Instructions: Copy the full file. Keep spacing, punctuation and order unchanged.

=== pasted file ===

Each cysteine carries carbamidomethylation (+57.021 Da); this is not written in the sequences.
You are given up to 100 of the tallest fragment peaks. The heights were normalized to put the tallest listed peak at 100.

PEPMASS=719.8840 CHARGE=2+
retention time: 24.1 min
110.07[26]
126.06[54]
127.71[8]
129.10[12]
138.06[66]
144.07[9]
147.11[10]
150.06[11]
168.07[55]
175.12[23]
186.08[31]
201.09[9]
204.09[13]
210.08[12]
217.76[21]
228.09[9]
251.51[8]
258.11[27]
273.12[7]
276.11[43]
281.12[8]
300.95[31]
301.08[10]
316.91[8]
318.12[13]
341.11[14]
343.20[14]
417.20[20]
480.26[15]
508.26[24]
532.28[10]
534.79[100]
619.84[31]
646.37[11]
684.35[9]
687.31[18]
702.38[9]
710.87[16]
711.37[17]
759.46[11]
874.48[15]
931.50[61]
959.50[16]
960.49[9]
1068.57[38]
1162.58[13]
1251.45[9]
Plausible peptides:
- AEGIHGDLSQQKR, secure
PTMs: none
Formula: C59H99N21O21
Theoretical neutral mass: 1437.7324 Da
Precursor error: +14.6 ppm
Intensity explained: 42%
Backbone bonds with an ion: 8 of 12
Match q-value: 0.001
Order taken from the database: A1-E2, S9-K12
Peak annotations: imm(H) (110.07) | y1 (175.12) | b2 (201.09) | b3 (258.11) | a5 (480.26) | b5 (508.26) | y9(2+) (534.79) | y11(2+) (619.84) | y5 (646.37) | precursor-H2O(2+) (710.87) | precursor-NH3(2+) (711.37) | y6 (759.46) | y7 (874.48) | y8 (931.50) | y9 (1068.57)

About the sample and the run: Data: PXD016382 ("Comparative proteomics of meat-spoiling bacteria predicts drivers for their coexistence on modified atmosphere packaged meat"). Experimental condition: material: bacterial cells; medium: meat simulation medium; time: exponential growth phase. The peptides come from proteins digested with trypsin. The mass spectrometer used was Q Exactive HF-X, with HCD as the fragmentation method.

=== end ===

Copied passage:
Each cysteine carries carbamidomethylation (+57.021 Da); this is not written in the sequences.
You are given up to 100 of the tallest fragment peaks. The heights were normalized to put the tallest listed peak at 100.

PEPMASS=719.8840 CHARGE=2+
retention time: 24.1 min
110.07[26]
126.06[54]
127.71[8]
129.10[12]
138.06[66]
144.07[9]
147.11[10]
150.06[11]
168.07[55]
175.12[23]
186.08[31]
201.09[9]
204.09[13]
210.08[12]
217.76[21]
228.09[9]
251.51[8]
258.11[27]
273.12[7]
276.11[43]
281.12[8]
300.95[31]
301.08[10]
316.91[8]
318.12[13]
341.11[14]
343.20[14]
417.20[20]
480.26[15]
508.26[24]
532.28[10]
534.79[100]
619.84[31]
646.37[11]
684.35[9]
687.31[18]
702.38[9]
710.87[16]
711.37[17]
759.46[11]
874.48[15]
931.50[61]
959.50[16]
960.49[9]
1068.57[38]
1162.58[13]
1251.45[9]
Plausible peptides:
- AEGIHGDLSQQKR, secure
PTMs: none
Formula: C59H99N21O21
Theoretical neutral mass: 1437.7324 Da
Precursor error: +14.6 ppm
Intensity explained: 42%
Backbone bonds with an ion: 8 of 12
Match q-value: 0.001
Order taken from the database: A1-E2, S9-K12
Peak annotations: imm(H) (110.07) | y1 (175.12) | b2 (201.09) | b3 (258.11) | a5 (480.26) | b5 (508.26) | y9(2+) (534.79) | y11(2+) (619.84) | y5 (646.37) | precursor-H2O(2+) (710.87) | precursor-NH3(2+) (711.37) | y6 (759.46) | y7 (874.48) | y8 (931.50) | y9 (1068.57)

About the sample and the run: Data: PXD016382 ("Comparative proteomics of meat-spoiling bacteria predicts drivers for their coexistence on modified atmosphere packaged meat"). Experimental condition: material: bacterial cells; medium: meat simulation medium; time: exponential growth phase. The peptides come from proteins digested with trypsin. The mass spectrometer used was Q Exactive HF-X, with HCD as the fragmentation method.